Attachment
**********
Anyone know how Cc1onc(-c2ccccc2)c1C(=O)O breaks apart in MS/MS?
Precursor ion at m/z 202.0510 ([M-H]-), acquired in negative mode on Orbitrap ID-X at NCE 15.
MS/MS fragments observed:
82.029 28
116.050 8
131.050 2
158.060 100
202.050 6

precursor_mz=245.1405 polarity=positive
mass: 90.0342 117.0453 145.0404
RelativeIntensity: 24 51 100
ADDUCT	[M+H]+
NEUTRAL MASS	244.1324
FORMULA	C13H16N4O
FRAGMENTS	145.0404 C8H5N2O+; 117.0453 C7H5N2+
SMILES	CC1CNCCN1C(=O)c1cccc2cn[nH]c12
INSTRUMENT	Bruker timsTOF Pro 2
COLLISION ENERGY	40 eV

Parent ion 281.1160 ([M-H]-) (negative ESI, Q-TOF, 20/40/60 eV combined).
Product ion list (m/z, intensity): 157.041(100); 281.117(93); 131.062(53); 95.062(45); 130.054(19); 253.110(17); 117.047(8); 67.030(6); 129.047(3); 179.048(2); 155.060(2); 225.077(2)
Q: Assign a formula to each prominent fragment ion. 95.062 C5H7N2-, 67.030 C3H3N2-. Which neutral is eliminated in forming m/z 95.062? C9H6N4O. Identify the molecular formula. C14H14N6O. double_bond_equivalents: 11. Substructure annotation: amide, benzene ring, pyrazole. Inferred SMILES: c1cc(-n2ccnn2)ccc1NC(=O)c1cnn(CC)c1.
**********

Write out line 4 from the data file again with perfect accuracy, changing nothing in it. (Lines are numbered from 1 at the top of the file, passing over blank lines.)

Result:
82.029 28